From the Catholic World (180)

Pope Francis calls for an interreligious dialogue and meets young refugees from Mideast and Africa180NEWS01
  Dec. 1 (Vatican Radio) – Pope Francis, with the Ecumenical Patriarch Bartholomew I, signed a joint declaration pledging to intensify their search for Christian unity and calling for a constructive dialogue with Islam during his 3-day pastoral visit in Turkey. At the end of this visit, the Pope met with a group of around 50 young people that included many refugees from Syria, Iraq and other countries of the Middle East and Africa. The youths are being cared for by the local Salesian community in Istanbul. In his address, the pope assured the young people that he shares their sufferings and deplored the degrading conditions in which so many refugees are forced to live, calling it “intolerable.”

INDONESIA – Archbishop of Semarang: “Serve the common good, beyond religious belief”
  Nov. 28 (Agenzia Fides) – Following the decision of the Indonesian president Joko Widodo to appoint the Christian Protestant Ahok as governor of Jakarta, Archbishop Pujasumarta of Semarang [Indonesia] said, “[the one] who holds political and institutional office is called to serve the people and to promote the common good, beyond his personal religious beliefs or ethnicity. And citizens have to choose leaders for their skills, expertise, professionalism, not for religion” Ahok, 48, the first Indonesian ethnic Chinese to hold the post, will rule Jakarta until 2017. Some Islamic extremist groups have criticized Ahok, calling him an “enemy of Islam”, whereas many Muslim leaders have supported his appoinment, acknowledging his “honesty, discipline, transparency.” Archbishop Pujasumarta has urged Catholics to pray for Ahok.

Catholics should “rekindle” commitment to end racism, bishop says
180NEWS02  Nov. 25 (CNS) – The scenes of chaos and violence in Ferguson, Missouri, Nov. 24 following the grand jury’s decision not to indict the white police officer in the shooting death of Michael Brown, an African-American teenager, reveal deeper issues going on in the country, said one of the country’s black Catholic bishops. “The racial divide that exists between blacks and whites is not addressed adequately except when tragedies such as this happen,” said retired Bishop John. H. Ricard of Pensacola-Tallahassee, Florida, who is president of the National Black Catholic Congress. He also said it “raises questions on both sides on the use of violence and police reaction,” adding that in this country there seems to be a “consistent pattern of excessive force used against African-American men.”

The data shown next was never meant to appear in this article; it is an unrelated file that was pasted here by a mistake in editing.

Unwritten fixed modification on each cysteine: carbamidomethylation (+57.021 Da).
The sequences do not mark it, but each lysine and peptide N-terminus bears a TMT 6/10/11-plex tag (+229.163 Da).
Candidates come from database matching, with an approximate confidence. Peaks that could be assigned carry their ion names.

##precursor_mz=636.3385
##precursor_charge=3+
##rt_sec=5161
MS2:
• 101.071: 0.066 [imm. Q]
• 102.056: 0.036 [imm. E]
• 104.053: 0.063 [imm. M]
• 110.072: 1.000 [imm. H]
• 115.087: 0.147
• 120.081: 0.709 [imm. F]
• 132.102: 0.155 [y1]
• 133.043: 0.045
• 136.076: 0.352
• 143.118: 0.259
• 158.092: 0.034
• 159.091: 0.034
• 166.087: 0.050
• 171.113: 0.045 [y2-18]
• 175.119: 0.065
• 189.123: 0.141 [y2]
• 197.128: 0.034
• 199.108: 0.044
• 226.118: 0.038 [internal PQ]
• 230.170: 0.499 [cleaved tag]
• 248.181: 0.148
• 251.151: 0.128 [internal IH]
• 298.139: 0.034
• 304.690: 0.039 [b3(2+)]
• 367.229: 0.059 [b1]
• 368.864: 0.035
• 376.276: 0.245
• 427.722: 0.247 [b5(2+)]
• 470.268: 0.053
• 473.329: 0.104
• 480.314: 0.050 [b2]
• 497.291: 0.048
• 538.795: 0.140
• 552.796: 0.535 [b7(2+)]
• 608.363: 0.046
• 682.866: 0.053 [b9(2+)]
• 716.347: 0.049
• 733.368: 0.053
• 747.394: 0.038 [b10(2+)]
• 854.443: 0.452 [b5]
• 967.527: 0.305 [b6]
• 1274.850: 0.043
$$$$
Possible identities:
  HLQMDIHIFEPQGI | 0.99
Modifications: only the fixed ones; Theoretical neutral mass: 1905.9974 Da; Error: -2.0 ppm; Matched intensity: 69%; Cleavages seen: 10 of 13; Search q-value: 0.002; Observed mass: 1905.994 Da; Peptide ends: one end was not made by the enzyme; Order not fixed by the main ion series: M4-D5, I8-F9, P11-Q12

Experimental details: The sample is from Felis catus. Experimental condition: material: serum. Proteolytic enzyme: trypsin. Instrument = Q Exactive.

Democratic Republic CONGO –Violence and abuses committed against women and children
  Nov. 20 (Jesuit Refugee Service) – Twenty-five years after the UN adopted the Convention on the Rights of the Child in 1990, widespread abuses committed against children by armed forces and armed groups is still remaining concerned. Although significant progress has been made to protect children from armed conflict in the DRC, there is still a long way to go to prevent the recruitment of children, improve assistance to former child soldiers, and end impunity.180NEWS03

  Nov. 25 (Agenzia Fides) Kinshasa – In a message for the World Day for the Elimination of Violence on women on Nov. 25, the Bishops of the DRC say, “Our Country …will first have to support women and accompany them in their struggle for the establishment of a society where their rights are not only recognized but actually implemented.” Sister Teresina Caffi (Xaverian) has already explained in 2010 to Fides: “Women are a target of a war that has dragged on for 20 years in eastern DRC. … We are not talking about a single soldier who because of his most brutal instincts, rapes a young woman, but of a systematic use of sexual violence to destroy people psychologically.”

Murayama Hyoe SJ (seminarian)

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